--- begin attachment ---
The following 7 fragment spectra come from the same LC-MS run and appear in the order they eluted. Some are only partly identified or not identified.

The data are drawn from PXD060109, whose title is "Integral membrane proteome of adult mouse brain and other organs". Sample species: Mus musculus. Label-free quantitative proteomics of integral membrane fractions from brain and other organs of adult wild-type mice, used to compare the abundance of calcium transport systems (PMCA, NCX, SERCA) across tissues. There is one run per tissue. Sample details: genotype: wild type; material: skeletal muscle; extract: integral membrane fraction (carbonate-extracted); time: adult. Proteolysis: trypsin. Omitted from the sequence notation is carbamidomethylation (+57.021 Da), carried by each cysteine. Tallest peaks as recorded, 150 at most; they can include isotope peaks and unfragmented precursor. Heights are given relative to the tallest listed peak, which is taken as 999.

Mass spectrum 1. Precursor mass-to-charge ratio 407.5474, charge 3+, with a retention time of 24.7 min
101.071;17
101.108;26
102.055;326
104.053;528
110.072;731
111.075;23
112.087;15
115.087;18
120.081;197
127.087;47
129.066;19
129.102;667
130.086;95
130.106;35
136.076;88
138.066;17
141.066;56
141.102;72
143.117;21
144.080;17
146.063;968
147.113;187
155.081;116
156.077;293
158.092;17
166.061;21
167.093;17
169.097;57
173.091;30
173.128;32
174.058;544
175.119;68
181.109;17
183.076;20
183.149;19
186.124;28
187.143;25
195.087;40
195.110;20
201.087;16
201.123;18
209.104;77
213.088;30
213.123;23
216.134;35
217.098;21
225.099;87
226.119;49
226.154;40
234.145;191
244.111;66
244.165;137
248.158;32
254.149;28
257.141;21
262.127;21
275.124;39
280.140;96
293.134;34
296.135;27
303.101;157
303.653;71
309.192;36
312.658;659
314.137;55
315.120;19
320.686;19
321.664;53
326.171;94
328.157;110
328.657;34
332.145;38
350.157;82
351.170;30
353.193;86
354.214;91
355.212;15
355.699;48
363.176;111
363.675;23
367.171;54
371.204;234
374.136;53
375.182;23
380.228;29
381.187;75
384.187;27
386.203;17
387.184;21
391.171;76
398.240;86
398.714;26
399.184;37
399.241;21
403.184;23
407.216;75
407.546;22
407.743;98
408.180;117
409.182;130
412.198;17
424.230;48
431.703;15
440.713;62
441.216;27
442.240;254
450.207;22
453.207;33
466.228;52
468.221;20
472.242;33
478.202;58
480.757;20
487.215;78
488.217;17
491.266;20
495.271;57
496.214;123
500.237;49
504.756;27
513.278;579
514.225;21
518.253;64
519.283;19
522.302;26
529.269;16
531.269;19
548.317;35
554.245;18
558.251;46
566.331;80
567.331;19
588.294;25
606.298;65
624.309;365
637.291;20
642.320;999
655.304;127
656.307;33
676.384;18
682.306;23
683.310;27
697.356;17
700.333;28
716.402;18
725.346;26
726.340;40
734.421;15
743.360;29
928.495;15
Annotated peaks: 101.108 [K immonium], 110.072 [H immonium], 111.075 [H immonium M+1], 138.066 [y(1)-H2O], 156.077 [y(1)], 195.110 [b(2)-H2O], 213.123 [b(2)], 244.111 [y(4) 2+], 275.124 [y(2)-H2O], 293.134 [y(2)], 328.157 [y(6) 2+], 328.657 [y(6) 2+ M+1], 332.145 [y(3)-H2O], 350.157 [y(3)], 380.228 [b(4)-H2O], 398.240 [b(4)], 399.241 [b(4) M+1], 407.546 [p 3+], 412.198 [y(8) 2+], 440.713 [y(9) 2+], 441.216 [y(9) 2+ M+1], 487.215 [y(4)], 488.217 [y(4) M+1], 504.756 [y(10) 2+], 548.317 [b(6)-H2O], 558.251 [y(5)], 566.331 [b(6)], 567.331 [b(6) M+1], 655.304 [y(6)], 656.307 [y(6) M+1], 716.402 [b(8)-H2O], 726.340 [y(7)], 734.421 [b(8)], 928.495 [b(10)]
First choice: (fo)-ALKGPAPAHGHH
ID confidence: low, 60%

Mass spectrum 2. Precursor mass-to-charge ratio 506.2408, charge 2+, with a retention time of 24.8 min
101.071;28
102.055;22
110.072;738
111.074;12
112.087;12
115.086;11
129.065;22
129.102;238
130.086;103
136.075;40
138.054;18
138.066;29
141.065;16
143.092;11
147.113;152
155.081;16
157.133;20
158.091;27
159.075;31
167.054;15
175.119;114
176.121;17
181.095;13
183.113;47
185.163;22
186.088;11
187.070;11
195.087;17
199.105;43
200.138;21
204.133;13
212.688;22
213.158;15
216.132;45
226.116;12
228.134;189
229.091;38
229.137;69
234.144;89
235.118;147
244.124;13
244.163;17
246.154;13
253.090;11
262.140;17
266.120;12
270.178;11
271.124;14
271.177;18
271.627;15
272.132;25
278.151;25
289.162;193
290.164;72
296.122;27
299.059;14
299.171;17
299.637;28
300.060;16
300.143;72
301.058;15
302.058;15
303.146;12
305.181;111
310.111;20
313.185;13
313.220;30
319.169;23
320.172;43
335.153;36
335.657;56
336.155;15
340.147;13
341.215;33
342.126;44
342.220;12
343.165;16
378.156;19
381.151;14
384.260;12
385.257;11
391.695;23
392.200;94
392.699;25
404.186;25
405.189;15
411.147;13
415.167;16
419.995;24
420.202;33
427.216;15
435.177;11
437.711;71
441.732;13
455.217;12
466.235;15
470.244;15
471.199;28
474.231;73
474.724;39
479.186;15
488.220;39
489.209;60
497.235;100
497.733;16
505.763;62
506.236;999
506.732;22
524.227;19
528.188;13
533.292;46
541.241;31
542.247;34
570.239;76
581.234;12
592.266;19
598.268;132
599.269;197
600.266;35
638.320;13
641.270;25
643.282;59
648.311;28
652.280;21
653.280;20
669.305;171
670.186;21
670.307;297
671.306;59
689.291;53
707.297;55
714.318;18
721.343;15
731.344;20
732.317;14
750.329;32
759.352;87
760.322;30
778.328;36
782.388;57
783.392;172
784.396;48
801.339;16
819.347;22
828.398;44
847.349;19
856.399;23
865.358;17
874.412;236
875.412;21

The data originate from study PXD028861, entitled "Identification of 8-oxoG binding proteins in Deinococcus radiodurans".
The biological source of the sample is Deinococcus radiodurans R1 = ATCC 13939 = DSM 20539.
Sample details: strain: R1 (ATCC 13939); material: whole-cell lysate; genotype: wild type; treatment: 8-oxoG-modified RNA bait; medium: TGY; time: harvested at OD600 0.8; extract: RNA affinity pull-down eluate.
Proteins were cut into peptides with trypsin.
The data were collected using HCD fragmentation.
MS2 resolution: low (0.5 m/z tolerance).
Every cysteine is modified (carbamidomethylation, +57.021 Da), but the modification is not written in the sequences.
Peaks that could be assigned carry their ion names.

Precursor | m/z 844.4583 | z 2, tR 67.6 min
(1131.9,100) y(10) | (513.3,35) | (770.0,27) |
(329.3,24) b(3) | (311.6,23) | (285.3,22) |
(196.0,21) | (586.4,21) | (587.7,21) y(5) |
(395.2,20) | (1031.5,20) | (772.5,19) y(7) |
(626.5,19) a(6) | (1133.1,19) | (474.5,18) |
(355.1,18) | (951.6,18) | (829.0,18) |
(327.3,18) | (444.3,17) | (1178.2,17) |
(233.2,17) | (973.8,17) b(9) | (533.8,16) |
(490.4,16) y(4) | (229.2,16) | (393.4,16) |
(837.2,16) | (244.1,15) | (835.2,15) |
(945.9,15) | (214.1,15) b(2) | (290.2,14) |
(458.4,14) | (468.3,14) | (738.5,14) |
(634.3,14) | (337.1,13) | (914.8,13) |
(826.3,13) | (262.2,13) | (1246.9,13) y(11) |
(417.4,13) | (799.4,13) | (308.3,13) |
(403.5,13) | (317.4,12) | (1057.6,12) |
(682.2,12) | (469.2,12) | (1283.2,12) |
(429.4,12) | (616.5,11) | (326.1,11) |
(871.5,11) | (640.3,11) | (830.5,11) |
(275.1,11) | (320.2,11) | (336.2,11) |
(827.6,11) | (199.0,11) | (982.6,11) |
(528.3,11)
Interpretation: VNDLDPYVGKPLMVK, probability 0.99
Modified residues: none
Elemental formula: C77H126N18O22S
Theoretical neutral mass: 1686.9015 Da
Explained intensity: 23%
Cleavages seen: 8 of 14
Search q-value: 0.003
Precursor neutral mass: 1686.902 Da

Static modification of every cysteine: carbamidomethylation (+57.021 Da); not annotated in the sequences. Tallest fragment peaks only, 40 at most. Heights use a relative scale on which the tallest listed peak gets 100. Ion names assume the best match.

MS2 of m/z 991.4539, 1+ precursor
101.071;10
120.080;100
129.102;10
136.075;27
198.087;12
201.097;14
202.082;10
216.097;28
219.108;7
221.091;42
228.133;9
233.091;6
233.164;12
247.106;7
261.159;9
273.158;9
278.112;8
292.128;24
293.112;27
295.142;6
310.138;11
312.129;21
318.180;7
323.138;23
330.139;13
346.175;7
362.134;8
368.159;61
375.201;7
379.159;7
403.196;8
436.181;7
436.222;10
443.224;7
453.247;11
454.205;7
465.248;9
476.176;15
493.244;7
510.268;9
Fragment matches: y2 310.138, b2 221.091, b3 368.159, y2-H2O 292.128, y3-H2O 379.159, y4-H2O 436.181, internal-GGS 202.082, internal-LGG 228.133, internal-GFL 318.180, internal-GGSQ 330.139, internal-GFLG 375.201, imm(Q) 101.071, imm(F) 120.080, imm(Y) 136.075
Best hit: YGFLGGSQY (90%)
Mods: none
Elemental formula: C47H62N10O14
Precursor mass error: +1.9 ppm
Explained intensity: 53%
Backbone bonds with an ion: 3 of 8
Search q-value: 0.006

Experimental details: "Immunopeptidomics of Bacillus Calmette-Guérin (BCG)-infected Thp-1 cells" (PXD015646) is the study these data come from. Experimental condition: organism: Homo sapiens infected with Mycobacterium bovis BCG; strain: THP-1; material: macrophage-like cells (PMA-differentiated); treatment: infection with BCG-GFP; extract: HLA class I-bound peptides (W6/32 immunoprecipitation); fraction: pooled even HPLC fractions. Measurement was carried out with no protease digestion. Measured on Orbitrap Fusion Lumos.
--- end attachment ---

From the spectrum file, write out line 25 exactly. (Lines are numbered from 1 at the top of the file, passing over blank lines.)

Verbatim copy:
147.113;187